I see the most critical issue with these days webbrowsers and the knowledge about public announcing these bugs. So any faulty "webpage" may in future be possible to gain critical data.
 
Old 01-06-2018, 07:44 AM   #8
dave@burn-it.co.uk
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It is such a serious issue that it has been around for about 15 years and has NEVER been exploited.

It might be now that there is such a panic over it - but that can be prevented by doing the updates which MIGHT (if you are doing a lot of the specific processing) have a noticable affect on the speed of your machine. Home computers are unlikely to be doing that sort of processing very heavily and will likely not be seriously affected by the patch.
 
Old 01-06-2018, 02:41 PM   #9
cynwulf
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Quote:
Originally Posted by dave@burn-it.co.uk View Post
It is such a serious issue that it has been around for about 15 years and has NEVER been exploited.
Often the case. Though who's to say it hasn't been exploited...?
 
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Old 01-06-2018, 04:01 PM   #10
dave@burn-it.co.uk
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It would have been reported before now if any serious exploits had ocurred.
 
Old 01-06-2018, 04:03 PM   #11
astrogeek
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Quote:
Originally Posted by dave@burn-it.co.uk View Post
It would have been reported before now if any known serious exploits had ocurred.
I fixed that for you.

And not necessarily even if they had been detected. Many important targets would just as soon not publish the fact they had been compromised.

Last edited by astrogeek; 01-06-2018 at 04:05 PM.
 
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Old 01-06-2018, 05:23 PM   #12
dave@burn-it.co.uk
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I would think that pretty much anyone would report it, being as they could BLAME IT on someone else rather than their own attempts at security.
 
Old 01-06-2018, 05:37 PM   #13
jsbjsb001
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Quote:
Originally Posted by dave@burn-it.co.uk View Post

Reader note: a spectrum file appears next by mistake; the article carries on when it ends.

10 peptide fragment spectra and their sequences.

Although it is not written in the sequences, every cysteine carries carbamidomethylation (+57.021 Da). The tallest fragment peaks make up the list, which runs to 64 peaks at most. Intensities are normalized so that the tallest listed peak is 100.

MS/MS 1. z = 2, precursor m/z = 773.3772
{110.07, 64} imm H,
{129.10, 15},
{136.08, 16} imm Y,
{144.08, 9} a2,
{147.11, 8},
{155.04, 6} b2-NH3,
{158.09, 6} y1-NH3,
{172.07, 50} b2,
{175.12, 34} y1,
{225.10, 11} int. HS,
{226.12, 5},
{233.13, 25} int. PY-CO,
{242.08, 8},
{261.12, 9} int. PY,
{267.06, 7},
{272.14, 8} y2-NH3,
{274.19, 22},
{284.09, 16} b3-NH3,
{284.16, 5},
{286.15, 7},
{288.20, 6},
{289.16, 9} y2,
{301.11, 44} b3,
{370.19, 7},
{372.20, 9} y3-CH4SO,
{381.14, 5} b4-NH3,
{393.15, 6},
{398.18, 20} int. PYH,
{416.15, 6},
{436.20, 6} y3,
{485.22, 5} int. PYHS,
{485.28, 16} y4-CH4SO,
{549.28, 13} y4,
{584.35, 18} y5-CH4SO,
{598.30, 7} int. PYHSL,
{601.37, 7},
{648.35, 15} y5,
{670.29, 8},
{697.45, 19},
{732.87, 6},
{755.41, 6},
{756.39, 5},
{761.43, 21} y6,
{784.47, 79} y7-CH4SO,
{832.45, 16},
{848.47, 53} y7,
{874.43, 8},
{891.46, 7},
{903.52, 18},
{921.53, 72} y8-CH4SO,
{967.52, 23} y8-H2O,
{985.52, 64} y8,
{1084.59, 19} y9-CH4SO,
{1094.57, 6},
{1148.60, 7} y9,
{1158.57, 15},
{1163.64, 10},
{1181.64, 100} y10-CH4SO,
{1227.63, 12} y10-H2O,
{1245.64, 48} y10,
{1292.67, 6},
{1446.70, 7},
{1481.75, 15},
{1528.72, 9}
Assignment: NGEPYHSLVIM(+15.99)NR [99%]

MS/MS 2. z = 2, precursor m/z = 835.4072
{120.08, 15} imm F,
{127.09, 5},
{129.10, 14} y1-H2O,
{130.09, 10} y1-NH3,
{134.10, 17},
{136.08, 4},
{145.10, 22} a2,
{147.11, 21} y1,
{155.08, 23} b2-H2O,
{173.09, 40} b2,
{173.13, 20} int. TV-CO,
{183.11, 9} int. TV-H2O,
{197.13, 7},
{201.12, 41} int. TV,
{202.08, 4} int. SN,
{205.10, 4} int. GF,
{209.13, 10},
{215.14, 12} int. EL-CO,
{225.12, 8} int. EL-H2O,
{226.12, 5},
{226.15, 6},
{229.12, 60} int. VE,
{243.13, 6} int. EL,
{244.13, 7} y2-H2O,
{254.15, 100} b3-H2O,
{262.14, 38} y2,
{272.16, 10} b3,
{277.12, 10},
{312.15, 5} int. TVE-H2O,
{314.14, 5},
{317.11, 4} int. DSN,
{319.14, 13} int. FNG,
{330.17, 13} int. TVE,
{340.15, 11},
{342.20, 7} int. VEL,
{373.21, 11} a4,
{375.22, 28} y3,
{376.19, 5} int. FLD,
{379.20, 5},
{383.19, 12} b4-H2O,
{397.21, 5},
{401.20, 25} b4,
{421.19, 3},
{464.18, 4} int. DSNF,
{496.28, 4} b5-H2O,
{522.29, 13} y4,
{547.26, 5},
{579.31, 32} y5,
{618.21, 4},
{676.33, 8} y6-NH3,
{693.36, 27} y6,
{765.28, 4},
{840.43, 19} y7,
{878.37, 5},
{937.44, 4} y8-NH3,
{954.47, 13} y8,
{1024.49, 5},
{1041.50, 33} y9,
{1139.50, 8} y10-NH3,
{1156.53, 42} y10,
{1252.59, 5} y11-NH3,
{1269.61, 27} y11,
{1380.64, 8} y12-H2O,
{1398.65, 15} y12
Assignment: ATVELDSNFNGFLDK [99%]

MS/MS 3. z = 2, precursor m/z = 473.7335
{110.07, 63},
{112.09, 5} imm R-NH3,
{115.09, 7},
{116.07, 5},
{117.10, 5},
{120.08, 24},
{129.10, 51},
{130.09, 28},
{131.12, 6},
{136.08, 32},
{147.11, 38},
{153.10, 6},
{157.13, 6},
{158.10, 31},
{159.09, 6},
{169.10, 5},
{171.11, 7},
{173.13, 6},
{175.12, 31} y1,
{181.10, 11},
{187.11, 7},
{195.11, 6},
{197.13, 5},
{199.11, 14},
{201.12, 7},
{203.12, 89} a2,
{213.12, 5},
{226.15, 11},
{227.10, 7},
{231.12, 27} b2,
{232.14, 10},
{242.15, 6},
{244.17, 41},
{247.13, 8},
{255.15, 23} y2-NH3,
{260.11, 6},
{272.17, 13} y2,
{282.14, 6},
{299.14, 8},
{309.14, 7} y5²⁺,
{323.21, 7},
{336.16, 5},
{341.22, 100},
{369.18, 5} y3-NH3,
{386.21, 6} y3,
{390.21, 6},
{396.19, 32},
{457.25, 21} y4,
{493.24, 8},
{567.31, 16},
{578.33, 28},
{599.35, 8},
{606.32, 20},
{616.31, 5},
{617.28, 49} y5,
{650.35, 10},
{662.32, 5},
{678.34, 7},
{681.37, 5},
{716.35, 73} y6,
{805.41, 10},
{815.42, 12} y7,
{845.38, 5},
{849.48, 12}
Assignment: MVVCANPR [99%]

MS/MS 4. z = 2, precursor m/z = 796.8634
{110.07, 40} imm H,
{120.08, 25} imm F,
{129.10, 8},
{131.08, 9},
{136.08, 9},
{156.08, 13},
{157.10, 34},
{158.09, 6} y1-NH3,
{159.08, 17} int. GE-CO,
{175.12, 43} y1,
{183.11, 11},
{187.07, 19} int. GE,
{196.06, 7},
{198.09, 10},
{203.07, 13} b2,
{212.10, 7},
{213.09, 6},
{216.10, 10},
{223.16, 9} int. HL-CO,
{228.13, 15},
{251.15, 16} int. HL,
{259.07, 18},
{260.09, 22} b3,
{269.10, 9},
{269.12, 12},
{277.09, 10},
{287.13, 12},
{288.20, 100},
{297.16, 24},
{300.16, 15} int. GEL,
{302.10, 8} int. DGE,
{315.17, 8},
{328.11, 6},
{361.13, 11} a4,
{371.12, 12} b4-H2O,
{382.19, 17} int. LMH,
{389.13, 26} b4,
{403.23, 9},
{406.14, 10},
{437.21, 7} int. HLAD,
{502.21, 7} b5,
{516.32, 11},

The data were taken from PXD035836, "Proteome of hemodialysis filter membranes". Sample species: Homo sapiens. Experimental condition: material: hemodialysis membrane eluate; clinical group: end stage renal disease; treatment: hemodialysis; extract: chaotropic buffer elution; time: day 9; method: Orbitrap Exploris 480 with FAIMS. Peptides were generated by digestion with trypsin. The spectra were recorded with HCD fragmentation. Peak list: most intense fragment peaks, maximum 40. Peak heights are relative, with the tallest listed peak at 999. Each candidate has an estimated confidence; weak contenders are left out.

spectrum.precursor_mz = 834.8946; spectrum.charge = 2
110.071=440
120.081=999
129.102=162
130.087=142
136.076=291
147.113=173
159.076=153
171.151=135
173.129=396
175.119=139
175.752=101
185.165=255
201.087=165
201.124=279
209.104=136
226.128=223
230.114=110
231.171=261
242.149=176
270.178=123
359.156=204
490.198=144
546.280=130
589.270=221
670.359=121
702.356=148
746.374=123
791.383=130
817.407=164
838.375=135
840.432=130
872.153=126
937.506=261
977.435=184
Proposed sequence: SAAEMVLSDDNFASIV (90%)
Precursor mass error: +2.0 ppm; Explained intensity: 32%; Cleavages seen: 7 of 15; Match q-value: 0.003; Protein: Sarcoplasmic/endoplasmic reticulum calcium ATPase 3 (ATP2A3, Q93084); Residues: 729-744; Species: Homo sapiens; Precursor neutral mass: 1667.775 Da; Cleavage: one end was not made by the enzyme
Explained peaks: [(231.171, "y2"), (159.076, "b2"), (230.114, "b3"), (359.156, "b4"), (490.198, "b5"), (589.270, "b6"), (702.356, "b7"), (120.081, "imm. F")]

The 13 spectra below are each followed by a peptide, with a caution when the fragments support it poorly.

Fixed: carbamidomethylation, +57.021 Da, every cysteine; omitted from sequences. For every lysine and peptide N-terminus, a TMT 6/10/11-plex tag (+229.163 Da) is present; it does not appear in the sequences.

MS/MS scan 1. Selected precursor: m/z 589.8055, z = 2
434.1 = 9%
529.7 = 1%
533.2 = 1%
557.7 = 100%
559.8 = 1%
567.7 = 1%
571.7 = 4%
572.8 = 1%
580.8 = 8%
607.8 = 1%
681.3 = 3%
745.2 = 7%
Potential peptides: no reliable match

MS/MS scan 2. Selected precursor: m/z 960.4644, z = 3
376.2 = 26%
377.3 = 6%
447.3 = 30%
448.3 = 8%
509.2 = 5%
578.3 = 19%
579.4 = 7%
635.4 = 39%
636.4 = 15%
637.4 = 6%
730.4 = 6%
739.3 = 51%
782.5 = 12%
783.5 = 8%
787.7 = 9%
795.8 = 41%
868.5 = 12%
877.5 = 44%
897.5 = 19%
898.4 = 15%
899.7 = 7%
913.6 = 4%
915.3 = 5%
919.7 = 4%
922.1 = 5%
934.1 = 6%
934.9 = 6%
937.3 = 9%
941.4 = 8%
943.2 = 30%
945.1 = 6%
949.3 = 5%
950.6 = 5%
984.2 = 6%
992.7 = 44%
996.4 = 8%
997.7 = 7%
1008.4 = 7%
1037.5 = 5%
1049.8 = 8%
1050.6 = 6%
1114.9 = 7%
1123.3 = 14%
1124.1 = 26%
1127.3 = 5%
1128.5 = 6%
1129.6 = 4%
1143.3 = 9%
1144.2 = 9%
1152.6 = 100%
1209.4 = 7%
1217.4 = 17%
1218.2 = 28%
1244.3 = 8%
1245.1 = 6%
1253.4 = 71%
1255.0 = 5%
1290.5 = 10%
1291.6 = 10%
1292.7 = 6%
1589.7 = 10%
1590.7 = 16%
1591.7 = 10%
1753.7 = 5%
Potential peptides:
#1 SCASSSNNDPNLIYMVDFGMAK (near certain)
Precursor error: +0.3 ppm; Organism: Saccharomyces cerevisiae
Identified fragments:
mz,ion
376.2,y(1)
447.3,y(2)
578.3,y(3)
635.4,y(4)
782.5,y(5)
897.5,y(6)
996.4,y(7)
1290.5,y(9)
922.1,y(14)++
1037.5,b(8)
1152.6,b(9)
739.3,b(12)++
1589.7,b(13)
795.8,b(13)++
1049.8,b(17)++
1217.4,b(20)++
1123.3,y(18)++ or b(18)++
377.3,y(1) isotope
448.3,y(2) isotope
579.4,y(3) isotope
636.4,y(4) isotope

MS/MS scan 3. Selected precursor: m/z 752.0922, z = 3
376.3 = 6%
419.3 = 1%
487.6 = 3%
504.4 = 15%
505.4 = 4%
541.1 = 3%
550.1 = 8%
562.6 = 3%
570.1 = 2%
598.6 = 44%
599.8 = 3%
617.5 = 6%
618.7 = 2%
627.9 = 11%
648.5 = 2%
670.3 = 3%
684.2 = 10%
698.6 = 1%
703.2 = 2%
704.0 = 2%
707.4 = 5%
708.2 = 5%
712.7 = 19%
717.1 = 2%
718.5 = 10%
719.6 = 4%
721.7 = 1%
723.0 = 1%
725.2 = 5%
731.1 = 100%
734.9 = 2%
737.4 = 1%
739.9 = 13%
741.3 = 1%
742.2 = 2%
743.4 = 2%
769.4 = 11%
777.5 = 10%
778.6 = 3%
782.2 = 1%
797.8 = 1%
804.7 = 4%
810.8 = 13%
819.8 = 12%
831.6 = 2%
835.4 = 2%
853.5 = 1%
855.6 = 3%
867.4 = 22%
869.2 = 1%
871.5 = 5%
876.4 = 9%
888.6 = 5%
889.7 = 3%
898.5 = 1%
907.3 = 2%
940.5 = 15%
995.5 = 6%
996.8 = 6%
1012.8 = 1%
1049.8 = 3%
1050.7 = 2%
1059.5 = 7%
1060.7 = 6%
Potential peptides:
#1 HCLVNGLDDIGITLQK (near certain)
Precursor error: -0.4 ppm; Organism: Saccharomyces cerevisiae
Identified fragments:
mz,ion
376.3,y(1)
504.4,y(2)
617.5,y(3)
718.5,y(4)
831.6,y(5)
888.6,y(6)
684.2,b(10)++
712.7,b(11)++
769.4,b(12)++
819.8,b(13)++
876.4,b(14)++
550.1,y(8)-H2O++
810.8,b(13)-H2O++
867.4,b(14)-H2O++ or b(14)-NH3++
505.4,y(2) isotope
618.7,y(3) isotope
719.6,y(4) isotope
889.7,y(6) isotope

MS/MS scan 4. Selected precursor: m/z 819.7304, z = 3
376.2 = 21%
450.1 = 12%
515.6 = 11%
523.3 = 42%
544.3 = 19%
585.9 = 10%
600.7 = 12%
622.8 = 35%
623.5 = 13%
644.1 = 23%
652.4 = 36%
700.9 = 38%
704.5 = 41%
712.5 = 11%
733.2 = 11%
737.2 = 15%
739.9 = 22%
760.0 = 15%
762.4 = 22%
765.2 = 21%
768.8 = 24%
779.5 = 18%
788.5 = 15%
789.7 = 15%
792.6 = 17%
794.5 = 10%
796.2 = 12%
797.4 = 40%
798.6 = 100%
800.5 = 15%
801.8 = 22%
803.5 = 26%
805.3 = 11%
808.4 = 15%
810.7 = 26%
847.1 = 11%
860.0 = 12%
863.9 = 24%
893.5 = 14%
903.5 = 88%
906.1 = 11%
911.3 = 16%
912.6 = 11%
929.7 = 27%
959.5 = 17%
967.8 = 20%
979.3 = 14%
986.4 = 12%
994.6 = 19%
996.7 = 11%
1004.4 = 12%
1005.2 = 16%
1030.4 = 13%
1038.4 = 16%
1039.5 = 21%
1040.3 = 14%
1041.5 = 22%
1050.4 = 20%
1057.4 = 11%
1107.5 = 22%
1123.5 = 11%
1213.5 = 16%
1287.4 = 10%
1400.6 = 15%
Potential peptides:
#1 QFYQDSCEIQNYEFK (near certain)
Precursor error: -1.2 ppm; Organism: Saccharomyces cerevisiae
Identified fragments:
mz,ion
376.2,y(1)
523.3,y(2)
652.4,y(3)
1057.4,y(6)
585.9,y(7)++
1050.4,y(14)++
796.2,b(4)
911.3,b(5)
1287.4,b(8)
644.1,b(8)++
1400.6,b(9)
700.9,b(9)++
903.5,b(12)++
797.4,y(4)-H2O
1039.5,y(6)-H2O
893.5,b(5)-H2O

I would think that pretty much anyone would report it, being as they could BLAME IT on someone else rather than their own attempts at security.
Well then, I'm glad you ain't working for me in any IT security related capacity.
 
Old 01-06-2018, 06:02 PM   #14
astrogeek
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Quote:
Originally Posted by dave@burn-it.co.uk View Post
I would think that pretty much anyone would report it, being as they could BLAME IT on someone else rather than their own attempts at security.
The first part of reporting it would require that they understand it, and in this case they would have to be absolute top of the line in both their monitoring methods and analysis capability. Unfortunately, not common job qualifications in many corporate server environments (Sony, Equifax, etc.), and not even on the radar for clients, customers, random web surfers.

The nature of this exploit makes it extremely difficult to even recognize if not already aware of the method. It requires no login access violations, no elevated permissions, no unauthorized file transfers and leaves no trace at all in common logs. Unless you were monitoring network traffic byte-for-byte in real-time I would think it is unlikely that you would recognize anything amiss even if you were staring directly at it, and running processes would never report it by their very nature.

But given that you see something in the traffic that is "different", the nature of the exploit, stealing data from memory one byte or word at a time, would make it extremely difficult for you to put the pieces together unless you were already aware that such an exploit were even possible. For example, unless the person doing the exploit was stuipd or very careless (not likely if they understood how to do it at all!), even if they steal a password already known to the analytics person, you would probably never see that password in the traffic, even if sent home in plain text in the order stolen.

In this case, until the problem had been looked at from the other end as has now been done, I don't think it would have been recognized nor understood for what it was even if it had been seen - hence, nothing to report.

Last edited by astrogeek; 01-06-2018 at 06:02 PM. Reason: typo
 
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Old 01-07-2018, 07:12 AM   #15
dave@burn-it.co.uk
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Quote:
Well then, I'm glad you ain't working for me in any IT security related capacity.
Did you UNDERSTAND my comment or are you just being a bit slow??